UM Releases Updated Economic Outlook

Substantial economic disruption has occurred since the University of Michigan’s RSQE released economic outlooks for the U.S. and Michigan economies in February 2020. Today, they released an updated set of interim forecasts has been released, which includes two scenarios – a short-lived contraction in economic activity or an “effective mitigation scenario” and a “prolonged fallout scenario”.  The analysis is based on the Congressional Budget Office’s (CBO’s) 2005 study “A Potential Influenza Pandemic: Possible Macroeconomic Effects and Policy Issues.”

View the full analysis or read a summary below:

RSQE expects an official recession to be declared in both scenarios considered. It remains possible for events to unfold in a more positive direction than the two scenarios.


On an annual basis, the United States real GDP growth in 2020 registers approximately  0.5  percent in the effective mitigation scenario and negative  1.8  percent in the prolonged fallout scenario, or roughly four percentage points lower than in the February outlook.  The level of real  GDP  in the effective mitigation scenario catches up to the previous forecast level by mid-2021, but in the prolonged fallout scenario, it runs substantially below the previous forecast level throughout the forecast horizon.


In the effective mitigation scenario, Michigan’s payroll employment count declines by approximately 155,000 jobs from the first to third quarters of 2020. In the prolonged fallout scenario, the decline is 400,000 jobs. Although in the former scenario, the state’s job count returns to its forecast path from the previous forecast by early 2022, it remains well below the previous expectations in the latter scenario.

Unemployment Rate

In the effective mitigation scenario, Michigan’s unemployment rate rises from 4.1 percent in 2019 to 5.8 percent in 2020, before declining back to  4.5  percent in  2021.  In the prolonged fallout scenario,  the state’s unemployment rate jumps to 8.1 percent in 2020 and 8.8 percent in 2021 before beginning to decline; it reaches a peak quarterly rate of 10.0 percent in the third quarter of 2020.

Key Points

  • There is limited economic information available, and the situation is evolving quickly.
  • Protecting people’s lives at the expense of short-term economic pain is justified on public health grounds and by long-term economic logic.
  • It is imperative for the federal and state governments to mitigate the pandemic’s economic damage to vulnerable people’s livelihoods.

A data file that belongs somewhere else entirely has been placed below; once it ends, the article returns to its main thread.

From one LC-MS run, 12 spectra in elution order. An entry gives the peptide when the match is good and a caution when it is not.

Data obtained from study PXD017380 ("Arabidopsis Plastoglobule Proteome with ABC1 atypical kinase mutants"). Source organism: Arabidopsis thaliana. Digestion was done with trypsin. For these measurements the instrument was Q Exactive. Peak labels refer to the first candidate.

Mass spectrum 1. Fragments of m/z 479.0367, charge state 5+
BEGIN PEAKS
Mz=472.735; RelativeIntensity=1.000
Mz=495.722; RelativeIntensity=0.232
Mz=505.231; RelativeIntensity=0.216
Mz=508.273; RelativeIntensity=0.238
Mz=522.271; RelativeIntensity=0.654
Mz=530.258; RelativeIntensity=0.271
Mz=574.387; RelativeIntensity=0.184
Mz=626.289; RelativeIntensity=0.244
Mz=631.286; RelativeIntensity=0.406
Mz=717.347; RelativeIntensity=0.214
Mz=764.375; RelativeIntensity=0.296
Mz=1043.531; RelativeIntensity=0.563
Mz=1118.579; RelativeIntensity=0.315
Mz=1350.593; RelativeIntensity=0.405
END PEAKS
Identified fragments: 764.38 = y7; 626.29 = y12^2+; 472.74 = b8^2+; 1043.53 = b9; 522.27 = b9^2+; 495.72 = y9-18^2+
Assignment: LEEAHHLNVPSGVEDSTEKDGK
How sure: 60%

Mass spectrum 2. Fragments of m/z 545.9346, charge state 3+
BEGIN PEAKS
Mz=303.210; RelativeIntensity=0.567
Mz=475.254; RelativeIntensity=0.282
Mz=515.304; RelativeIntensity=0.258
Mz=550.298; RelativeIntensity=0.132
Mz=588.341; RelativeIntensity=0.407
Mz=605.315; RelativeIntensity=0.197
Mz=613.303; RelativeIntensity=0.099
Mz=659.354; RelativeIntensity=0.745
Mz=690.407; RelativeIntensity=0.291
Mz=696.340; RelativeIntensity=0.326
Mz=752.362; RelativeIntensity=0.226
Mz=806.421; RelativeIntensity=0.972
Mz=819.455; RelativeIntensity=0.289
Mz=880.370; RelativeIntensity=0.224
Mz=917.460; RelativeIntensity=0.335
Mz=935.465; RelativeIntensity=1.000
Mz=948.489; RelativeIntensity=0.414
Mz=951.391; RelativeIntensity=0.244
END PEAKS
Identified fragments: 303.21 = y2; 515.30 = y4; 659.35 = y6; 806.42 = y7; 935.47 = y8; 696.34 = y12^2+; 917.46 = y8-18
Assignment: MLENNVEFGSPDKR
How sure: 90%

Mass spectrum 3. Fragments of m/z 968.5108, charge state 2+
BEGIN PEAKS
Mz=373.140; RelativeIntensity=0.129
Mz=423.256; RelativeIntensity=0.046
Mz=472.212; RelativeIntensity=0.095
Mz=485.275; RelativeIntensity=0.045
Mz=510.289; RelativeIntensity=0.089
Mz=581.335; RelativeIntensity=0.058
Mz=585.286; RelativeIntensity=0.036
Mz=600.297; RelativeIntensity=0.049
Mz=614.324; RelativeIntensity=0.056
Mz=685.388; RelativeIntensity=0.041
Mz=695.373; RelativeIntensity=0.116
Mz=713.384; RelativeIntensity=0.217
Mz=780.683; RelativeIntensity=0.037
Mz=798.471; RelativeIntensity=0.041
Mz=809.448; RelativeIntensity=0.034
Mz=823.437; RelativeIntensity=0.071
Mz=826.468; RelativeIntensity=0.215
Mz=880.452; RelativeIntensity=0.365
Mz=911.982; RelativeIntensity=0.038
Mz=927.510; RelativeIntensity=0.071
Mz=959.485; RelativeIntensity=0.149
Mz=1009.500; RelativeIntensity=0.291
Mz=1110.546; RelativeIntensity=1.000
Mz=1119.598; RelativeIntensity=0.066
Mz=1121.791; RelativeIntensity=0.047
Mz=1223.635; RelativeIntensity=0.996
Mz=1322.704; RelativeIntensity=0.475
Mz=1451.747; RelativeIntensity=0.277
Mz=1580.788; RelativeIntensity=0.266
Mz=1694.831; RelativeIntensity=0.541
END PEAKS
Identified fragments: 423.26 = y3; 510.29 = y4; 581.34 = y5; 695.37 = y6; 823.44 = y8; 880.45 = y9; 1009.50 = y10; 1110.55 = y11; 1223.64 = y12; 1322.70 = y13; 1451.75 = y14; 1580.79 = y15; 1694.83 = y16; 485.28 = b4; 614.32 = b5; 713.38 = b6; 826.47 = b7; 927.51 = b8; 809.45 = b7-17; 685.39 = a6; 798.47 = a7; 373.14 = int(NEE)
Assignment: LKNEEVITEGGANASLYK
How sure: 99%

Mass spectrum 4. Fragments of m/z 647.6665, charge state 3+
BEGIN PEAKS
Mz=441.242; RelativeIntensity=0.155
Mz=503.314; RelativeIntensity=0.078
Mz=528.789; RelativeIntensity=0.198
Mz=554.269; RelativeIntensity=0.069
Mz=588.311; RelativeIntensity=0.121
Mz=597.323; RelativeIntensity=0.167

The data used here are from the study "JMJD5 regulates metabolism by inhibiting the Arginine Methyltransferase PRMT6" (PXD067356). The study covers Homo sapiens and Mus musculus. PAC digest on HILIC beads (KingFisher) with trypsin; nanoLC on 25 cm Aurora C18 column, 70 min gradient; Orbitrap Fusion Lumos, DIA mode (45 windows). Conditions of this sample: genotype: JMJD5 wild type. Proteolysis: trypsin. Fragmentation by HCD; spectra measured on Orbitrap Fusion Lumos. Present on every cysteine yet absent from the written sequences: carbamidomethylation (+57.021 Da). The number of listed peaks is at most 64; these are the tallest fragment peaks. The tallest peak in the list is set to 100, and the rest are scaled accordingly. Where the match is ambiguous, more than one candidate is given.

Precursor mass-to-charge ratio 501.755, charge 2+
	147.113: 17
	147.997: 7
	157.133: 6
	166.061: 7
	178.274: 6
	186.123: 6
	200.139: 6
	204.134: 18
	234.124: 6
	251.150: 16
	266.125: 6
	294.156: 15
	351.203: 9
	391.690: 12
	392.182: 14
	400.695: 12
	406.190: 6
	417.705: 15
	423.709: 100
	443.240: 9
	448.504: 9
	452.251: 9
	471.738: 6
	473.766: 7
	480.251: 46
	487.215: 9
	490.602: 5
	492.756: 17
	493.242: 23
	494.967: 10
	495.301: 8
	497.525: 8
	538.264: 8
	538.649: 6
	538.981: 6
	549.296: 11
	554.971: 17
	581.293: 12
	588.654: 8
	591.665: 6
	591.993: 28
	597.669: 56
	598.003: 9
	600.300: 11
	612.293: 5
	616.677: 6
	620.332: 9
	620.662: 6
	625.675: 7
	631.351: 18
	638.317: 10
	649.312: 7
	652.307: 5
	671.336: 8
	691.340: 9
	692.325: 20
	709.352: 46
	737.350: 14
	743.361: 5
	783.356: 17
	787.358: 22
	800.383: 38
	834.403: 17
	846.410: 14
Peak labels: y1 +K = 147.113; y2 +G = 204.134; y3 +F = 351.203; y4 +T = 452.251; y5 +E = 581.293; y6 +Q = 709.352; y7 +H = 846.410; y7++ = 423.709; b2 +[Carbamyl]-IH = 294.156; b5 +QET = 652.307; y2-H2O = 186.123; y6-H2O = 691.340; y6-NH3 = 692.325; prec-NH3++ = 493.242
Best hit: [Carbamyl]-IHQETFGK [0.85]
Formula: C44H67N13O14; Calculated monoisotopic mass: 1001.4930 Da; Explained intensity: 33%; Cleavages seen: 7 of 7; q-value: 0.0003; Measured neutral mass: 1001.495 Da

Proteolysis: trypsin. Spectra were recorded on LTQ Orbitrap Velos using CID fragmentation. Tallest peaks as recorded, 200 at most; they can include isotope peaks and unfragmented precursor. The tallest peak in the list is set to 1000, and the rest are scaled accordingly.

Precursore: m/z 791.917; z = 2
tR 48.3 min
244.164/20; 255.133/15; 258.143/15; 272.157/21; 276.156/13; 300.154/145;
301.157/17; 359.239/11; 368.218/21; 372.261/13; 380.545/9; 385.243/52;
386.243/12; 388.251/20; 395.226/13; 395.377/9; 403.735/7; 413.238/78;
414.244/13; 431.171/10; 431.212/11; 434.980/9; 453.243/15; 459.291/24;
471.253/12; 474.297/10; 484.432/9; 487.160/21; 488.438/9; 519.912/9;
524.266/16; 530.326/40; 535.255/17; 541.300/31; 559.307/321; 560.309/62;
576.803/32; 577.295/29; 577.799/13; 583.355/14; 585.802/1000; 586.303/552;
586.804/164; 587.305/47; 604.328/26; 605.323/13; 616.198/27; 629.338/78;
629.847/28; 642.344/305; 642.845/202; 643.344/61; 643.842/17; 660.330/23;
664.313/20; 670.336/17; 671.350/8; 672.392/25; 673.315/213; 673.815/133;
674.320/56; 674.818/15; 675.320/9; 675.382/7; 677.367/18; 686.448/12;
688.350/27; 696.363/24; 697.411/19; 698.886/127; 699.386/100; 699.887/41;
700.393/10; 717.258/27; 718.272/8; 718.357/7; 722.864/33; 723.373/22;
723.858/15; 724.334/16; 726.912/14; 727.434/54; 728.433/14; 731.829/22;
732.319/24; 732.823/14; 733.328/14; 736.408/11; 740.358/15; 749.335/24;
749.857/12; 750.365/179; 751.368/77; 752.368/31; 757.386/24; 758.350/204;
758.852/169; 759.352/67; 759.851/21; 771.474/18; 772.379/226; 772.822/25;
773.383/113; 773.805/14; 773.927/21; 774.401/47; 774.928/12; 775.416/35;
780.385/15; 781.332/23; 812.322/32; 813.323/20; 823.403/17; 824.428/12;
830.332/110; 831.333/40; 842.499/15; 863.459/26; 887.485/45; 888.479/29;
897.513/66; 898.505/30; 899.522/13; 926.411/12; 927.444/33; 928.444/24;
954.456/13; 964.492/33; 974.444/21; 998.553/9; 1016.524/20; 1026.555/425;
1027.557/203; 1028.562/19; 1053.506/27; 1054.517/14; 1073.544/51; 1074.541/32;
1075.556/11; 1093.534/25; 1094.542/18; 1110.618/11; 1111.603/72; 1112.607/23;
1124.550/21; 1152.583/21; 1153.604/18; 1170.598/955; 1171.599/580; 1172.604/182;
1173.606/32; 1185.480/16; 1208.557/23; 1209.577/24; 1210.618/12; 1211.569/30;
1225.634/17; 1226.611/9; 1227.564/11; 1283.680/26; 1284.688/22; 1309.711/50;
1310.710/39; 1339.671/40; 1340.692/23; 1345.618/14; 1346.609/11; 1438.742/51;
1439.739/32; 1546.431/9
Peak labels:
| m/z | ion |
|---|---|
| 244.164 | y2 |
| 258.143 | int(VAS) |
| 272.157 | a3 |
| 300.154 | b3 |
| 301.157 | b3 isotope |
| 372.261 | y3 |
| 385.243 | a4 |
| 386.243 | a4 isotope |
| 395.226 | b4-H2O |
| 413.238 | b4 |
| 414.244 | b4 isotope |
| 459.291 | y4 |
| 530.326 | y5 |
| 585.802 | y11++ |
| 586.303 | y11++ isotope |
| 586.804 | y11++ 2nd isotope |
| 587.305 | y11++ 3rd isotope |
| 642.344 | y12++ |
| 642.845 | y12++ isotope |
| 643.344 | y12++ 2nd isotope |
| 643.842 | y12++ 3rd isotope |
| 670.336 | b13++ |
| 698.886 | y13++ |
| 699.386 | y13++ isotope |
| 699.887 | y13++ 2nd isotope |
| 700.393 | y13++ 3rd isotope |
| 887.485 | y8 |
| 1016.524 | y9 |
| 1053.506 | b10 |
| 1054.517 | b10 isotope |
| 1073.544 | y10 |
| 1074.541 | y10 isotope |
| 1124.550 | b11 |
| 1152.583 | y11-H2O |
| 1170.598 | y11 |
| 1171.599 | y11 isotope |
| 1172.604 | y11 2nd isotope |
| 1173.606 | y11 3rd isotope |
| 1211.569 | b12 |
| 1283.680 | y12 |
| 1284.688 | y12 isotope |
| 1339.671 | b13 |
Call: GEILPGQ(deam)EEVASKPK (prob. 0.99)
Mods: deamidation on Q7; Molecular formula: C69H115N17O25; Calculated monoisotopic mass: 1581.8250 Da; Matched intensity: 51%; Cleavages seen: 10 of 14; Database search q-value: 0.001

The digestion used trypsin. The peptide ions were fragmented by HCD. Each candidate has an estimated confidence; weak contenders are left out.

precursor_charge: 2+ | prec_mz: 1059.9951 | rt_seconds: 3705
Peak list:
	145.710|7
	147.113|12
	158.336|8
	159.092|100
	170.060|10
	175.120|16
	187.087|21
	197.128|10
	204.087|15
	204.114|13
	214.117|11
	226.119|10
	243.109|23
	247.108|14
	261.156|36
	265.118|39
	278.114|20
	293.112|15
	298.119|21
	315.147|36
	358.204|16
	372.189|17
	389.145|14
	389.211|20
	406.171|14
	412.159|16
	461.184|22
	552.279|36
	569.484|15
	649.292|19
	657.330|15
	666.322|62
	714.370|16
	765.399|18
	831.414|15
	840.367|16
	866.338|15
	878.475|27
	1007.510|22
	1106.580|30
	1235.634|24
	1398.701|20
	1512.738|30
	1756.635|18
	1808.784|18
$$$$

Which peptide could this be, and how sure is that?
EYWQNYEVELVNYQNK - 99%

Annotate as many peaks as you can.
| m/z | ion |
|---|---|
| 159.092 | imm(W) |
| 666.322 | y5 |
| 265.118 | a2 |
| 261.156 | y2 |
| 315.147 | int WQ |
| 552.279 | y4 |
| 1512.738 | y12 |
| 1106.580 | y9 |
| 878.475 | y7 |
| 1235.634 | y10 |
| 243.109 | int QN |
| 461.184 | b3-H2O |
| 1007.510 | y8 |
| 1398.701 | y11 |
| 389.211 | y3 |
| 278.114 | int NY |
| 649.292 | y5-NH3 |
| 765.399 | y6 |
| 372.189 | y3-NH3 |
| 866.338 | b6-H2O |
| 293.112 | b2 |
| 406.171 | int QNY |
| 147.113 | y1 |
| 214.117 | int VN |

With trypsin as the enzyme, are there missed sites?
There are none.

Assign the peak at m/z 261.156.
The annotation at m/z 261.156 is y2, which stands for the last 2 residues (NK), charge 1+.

View the full analysis.

The Future of Michigan’s Booming Cannabis Industry      

View the full video playlist from this event: 

Last week, the Chamber’s “The Business of Cannabis: Impact and Opportunities” showcased the potential of Michigan’s already booming cannabis industry. Speakers shed light on the future of drug testing in the workplace, economic opportunities in the industry, and workforce development through criminal record expungement. 

“It’s not just a medicine, it’s always been a business,” said Denise A. Pollicella, founder and managing partner at Cannabis Attorneys of Michigan. “It is on pace to bring in more revenue than that of the national football league.” 

Since Michigan voters moved to legalize the adult use of cannabis last year, businesses have begun to revise their hiring and management procedures when it comes to drug testing and criminal records. Eric Mahler, assistant general counsel at Meritor Inc., said the automobile components manufacturer may consider revising their policy on cannabis. 

“There’s a struggle in our company whether or not to keep the zero-tolerance policy when we need workers,” said Mahler. “Are we going to sacrifice workers that we really need?” 

For the people who served time behind bars for cannabis-related crimes, most still face the repercussions even with the legalization of adult use.  

Most people formerly incarcerated for cannabis-related crimes are not taking advantage of expungement laws, said Maurice Morton, managing partner of The Morton Law Group. This hinders their ability to obtain jobs, which is why law firms like The Morton Law Group offer expungement services for free. 

“There’s talk of automatic expungement which is what is needed,” said Morton. “It’s necessary to make it easier for them because jobs in this state are great, they’re high paying.”  

The industry’s growth is also generating new job opportunities in Michigan. One in-demand job is as a “budtender” which are salesclerks who guide buyers with their cannabis purchases, explained Allison Ireton, founder of cannabis dispensary Bloom City Club. 

“These are $20 an hour jobs that aren’t going away,” said Ireton. “They’re revitalizing retail. You can’t order this on Amazon.” 

Destination Detroit’s Economic Development Partners Attract $384.9 Million, 2,639 Jobs to Southeast Michigan in Second Quarter of 2016

Destination Detroit’s Economic Development PartnersDuring the second quarter of 2016, Destination Detroit’s economic development partners directly assisted with the creation of 2,639 new jobs and $384.9 million in new investment.

One of the largest and most notable projects came from global automotive supplier Flex-N-Gate, who in May announced their decision to build a new, high-tech parts factory in the I-94 Industrial Park located on Detroit’s east side.

“Flex-N-Gate’s decision to invest here is meaningful on so many levels. Not only does a project like this reaffirm Detroit as one of the global centers for automotive manufacturing, but, most importantly, this plant will bring hundreds of well-paying jobs to local residents,” said Detroit Economic Growth Corp. President and CEO Rodrick Miller.